SB 5241

This analysis was prepared by non-partisan legislative staff for the use of legislative members in their deliberations. This analysis is not a part of the legislation nor does it constitute a statement of legislative intent.

As of February 3, 2017

Title: An act relating to the educational success of youth in foster care.

Brief Description: Concerning the educational success of youth in foster care.

Sponsors: Senators Carlyle, O'Ban, Darneille, Hasegawa and Wellman.

Brief History:

Committee Activity: Early Learning & K-12 Education: 1/30/17.

Brief Summary of Bill

  • Requires school districts to grant and consolidate partial credit and coursework to eliminate academic and nonacademic barriers for students in foster care.

  • Directs the Superintendent of Public Instruction to adopt rules to implement these requirements.


Staff: Ailey Kato (786-7434)

Background: Dependent Students. Current law requires school districts to have certain procedures to help the on-time grade level progression and graduation of dependent students. Dependent, in this case, means abandoned; abused or neglected by a person legally responsible for the care of the child; has no parent, guardian, or custodian capable of adequately caring for the child; or receives extended foster care services.

Waiver of Courses. School districts must waive specific courses required for graduation if similar coursework has been satisfactorily completed in another school district or must provide reasonable justification for denial. Should a waiver not be granted to a student who would qualify to graduate from the sending school district, the receiving school district must use best efforts to provide an alternative means of acquiring required coursework so that graduation may occur on time.

Consolidating Coursework. School districts are encouraged to consolidate unresolved or incomplete coursework and provide opportunities for credit accrual through local classroom hours, correspondence courses, or the portable assisted study sequence units designed for migrant high school students.

Summary of Bill: Waiver of Courses. When a waiver of a specific course has not been granted, school districts must, rather than use best efforts to, provide an alternative means of acquiring required coursework so that graduation may occur on time.

Granting Partial Credit. For students who have been unable to complete an academic course and receive full credit due to withdrawal or transfer, school districts must grant partial credit for coursework completed before the date of withdrawal or transfer. The receiving school must accept those credits, apply them to the student's academic progress or graduation or both, and allow the student to earn credits regardless of the student's date of enrollment in the receiving school.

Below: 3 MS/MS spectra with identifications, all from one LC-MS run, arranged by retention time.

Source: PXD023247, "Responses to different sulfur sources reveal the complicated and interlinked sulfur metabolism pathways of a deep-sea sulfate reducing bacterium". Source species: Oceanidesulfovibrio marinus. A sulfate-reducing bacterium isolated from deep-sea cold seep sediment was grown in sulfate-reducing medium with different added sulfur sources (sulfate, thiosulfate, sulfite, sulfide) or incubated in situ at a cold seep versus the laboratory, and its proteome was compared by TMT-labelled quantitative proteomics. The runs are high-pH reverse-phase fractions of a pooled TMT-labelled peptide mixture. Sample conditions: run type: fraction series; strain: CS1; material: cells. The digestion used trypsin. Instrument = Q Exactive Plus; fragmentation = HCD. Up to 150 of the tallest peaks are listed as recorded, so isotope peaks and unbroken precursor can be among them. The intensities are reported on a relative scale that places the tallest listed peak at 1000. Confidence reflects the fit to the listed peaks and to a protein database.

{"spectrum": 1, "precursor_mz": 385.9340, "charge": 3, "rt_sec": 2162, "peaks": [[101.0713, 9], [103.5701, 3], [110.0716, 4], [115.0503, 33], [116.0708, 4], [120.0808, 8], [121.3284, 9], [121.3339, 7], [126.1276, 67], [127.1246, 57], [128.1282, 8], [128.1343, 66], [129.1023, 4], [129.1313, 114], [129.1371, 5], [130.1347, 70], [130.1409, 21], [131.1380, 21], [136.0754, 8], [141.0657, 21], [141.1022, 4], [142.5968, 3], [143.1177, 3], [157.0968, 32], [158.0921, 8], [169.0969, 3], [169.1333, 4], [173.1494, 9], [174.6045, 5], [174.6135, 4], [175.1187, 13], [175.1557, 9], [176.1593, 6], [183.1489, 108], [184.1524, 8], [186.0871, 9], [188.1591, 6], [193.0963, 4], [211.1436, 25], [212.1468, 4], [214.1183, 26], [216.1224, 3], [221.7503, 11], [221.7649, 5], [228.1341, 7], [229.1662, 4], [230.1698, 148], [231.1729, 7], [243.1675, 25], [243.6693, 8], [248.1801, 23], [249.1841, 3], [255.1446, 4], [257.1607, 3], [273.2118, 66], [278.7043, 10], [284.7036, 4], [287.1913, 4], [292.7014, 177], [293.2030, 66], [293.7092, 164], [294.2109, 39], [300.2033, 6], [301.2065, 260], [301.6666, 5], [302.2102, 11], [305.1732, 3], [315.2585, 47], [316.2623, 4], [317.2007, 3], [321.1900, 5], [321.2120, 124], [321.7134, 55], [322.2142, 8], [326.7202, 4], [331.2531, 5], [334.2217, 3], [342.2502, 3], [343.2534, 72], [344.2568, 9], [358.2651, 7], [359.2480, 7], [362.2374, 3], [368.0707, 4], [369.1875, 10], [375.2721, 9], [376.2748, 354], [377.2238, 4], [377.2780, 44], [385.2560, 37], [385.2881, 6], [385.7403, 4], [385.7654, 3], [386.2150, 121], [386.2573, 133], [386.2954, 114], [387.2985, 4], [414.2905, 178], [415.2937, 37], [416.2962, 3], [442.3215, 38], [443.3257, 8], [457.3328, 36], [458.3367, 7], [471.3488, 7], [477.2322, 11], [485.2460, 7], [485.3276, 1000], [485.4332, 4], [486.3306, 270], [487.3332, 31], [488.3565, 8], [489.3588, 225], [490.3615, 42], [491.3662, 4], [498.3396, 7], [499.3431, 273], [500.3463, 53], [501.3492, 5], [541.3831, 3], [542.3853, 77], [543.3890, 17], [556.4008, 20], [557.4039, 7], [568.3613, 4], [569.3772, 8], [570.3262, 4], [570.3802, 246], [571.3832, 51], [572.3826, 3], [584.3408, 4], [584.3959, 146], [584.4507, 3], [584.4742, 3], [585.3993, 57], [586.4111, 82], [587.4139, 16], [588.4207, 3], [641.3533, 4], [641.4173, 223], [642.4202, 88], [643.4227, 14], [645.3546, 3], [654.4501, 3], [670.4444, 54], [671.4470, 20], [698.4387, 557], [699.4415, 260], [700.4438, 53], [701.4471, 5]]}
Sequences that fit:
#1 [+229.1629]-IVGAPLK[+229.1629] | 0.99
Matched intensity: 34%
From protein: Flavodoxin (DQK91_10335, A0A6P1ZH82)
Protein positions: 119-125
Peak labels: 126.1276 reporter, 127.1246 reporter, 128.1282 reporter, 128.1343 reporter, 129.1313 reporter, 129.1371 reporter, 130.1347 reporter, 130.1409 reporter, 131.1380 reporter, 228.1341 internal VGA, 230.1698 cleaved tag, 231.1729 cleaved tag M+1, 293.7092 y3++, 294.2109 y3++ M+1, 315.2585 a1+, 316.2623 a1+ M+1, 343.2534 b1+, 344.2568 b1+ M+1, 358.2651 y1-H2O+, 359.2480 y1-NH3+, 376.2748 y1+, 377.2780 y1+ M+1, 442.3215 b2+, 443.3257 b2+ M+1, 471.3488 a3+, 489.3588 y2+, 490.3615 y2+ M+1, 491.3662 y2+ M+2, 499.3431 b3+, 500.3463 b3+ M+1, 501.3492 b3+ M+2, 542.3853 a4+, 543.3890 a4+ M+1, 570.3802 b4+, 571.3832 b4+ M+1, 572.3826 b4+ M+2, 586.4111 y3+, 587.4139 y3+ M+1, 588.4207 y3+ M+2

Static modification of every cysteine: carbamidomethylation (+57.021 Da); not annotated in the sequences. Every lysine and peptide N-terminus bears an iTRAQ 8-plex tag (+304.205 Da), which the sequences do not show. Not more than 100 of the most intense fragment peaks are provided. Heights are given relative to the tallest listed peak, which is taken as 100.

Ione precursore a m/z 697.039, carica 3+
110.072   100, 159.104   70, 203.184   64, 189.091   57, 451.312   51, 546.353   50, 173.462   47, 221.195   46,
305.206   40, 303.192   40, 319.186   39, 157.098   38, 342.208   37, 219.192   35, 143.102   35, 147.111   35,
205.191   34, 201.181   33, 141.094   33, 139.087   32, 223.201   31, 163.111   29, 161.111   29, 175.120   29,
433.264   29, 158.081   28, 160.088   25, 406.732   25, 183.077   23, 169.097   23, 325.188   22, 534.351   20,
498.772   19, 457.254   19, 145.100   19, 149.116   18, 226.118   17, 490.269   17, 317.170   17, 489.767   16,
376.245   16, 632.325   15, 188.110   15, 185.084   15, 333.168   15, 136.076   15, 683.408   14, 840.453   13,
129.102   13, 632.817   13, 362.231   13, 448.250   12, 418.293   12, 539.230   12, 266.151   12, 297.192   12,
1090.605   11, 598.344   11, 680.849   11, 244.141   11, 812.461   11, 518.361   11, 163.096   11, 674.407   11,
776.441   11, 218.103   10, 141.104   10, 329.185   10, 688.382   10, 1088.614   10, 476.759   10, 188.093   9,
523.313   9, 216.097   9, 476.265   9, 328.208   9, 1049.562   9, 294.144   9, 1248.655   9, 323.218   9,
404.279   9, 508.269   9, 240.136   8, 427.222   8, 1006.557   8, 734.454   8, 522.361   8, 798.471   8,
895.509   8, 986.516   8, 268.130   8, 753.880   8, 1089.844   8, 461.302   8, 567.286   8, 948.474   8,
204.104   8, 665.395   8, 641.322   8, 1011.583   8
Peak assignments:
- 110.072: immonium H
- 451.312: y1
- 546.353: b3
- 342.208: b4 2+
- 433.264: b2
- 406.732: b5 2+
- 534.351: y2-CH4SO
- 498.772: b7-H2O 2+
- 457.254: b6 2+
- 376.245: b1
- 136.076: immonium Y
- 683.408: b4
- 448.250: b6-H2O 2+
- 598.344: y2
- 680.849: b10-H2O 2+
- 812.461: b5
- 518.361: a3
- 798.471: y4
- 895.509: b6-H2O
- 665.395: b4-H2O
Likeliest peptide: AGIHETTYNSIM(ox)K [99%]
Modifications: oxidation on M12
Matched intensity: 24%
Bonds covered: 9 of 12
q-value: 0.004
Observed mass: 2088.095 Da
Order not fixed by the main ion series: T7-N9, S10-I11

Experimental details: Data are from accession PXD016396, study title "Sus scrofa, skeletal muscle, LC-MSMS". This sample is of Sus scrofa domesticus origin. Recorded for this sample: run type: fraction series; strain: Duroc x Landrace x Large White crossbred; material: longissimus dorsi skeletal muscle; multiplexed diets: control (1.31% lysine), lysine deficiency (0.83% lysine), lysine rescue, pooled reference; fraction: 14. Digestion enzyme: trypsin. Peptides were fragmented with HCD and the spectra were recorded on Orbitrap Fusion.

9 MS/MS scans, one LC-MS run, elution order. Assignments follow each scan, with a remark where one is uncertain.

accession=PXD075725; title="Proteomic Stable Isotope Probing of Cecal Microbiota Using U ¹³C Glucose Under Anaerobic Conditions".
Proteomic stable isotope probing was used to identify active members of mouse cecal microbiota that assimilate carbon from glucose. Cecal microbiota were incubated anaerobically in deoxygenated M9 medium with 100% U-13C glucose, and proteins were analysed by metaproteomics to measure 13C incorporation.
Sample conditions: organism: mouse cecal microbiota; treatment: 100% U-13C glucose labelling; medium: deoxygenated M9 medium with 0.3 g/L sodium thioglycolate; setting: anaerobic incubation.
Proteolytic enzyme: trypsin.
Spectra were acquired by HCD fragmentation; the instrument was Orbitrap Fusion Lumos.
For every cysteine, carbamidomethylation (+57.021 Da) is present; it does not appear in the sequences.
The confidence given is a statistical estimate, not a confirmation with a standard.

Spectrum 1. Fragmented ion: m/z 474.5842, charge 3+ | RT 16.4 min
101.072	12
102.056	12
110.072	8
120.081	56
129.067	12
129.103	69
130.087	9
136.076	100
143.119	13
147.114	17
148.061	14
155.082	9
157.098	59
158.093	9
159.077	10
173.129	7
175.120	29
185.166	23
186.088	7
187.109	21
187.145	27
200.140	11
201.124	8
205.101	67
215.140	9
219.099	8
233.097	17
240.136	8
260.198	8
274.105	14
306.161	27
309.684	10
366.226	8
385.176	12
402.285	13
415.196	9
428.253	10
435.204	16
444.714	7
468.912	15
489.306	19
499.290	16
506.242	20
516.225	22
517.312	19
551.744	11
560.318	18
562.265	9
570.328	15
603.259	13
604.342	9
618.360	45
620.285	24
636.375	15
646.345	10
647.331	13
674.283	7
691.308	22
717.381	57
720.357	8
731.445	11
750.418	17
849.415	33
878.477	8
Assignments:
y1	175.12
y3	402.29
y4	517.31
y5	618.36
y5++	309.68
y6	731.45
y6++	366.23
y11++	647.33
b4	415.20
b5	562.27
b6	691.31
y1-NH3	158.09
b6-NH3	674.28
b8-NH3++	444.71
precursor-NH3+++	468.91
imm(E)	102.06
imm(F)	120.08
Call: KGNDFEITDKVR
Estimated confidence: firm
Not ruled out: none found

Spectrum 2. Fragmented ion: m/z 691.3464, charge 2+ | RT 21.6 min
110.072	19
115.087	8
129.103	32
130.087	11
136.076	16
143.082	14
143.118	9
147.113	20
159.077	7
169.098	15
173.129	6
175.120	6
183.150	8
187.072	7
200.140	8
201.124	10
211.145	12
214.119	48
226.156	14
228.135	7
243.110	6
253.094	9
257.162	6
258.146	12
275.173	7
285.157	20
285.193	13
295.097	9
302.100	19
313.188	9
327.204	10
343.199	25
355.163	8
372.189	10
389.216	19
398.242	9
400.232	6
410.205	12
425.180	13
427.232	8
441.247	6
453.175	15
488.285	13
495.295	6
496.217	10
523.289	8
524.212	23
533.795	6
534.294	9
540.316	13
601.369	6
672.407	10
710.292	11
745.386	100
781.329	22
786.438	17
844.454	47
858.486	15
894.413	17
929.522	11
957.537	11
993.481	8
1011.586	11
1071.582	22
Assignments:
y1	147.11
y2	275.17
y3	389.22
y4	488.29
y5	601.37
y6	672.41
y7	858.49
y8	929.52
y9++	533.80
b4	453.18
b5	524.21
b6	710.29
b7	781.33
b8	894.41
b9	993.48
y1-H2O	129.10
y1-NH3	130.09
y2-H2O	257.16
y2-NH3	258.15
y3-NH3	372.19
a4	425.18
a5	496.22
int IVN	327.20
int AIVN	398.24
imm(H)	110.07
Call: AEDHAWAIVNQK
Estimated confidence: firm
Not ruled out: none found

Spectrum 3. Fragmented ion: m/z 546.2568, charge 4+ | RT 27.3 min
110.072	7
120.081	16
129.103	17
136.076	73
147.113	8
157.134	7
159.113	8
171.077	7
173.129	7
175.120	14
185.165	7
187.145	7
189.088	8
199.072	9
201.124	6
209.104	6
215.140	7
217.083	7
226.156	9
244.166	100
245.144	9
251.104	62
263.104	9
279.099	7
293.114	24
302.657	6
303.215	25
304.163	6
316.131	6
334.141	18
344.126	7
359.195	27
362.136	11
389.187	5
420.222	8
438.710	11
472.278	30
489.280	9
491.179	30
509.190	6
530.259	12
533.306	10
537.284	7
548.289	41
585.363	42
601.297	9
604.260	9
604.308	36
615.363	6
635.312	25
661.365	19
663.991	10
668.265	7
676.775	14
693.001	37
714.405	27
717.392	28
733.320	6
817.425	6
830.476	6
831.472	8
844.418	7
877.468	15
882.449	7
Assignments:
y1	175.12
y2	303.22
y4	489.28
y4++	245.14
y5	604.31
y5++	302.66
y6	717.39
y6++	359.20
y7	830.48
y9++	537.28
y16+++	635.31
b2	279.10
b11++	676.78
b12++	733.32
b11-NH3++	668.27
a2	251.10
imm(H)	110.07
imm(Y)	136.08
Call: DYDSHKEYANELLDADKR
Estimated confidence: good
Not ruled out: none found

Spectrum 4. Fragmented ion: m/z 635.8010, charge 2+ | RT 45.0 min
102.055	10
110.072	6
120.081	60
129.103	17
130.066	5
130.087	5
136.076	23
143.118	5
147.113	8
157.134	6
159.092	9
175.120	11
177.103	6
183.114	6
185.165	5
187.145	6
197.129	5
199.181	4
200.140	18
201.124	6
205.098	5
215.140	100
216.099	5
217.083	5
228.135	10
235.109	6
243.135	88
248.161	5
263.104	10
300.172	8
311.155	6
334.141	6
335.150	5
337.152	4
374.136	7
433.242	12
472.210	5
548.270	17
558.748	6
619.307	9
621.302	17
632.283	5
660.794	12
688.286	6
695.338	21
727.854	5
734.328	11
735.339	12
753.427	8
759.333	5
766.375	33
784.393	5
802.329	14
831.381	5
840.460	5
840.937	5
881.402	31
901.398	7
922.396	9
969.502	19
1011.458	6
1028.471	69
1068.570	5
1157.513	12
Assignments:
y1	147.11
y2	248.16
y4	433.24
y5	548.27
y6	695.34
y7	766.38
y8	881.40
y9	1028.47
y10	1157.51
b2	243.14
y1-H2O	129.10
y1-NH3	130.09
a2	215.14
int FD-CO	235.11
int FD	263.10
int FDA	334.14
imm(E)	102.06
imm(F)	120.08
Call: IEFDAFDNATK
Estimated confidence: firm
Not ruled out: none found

Consolidating Coursework and Partial Credit. School districts must, rather than encouraged to, consolidate partial credit, unresolved, or incomplete coursework and provide opportunities for credit accrual in a manner that eliminates academic and nonacademic barriers for the student.

Rules. The Superintendent of Public Instruction must adopt and distribute to all school districts lawful and reasonable rules prescribing the substantive and procedural obligations of school districts to implement these provisions.

Appropriation: None.

Fiscal Note: Available.

Creates Committee/Commission/Task Force that includes Legislative members: No.

Effective Date: Ninety days after adjournment of session in which bill is passed.

Staff Summary of Public Testimony: PRO: Youth in the foster care system often have to move to many different schools, and they are doing so not on their own volition. Each time these youth move, they may have to repeat certain academic courses. This bill allows students to earn credit despite these transitions, which is a practice that is inclusive, encouraging, and engaging. Homeless youth should be included in this bill. This would align well with the Every Student Succeeds Act, which recognizes the challenges of school transitions for youth in foster care and youth experiencing homelessness. These challenges include falling behind academically, dropping out of school, and lacking a strong and consistent support system. This bill will help school districts establish clear protocols to help the on-time grade level progression and graduation of students in foster care.

Persons Testifying: PRO: Mary-Anne Thomas, King County Youth Advisory Council; Janis Avery, Treehouse; Jess Lewis, OSPI; Kim Justice, Office of Homeless Youth, Department of Commerce; Katara Jordan, Building Changes; James Sheard, The Mockingbird Society.

Persons Signed In To Testify But Not Testifying: No one.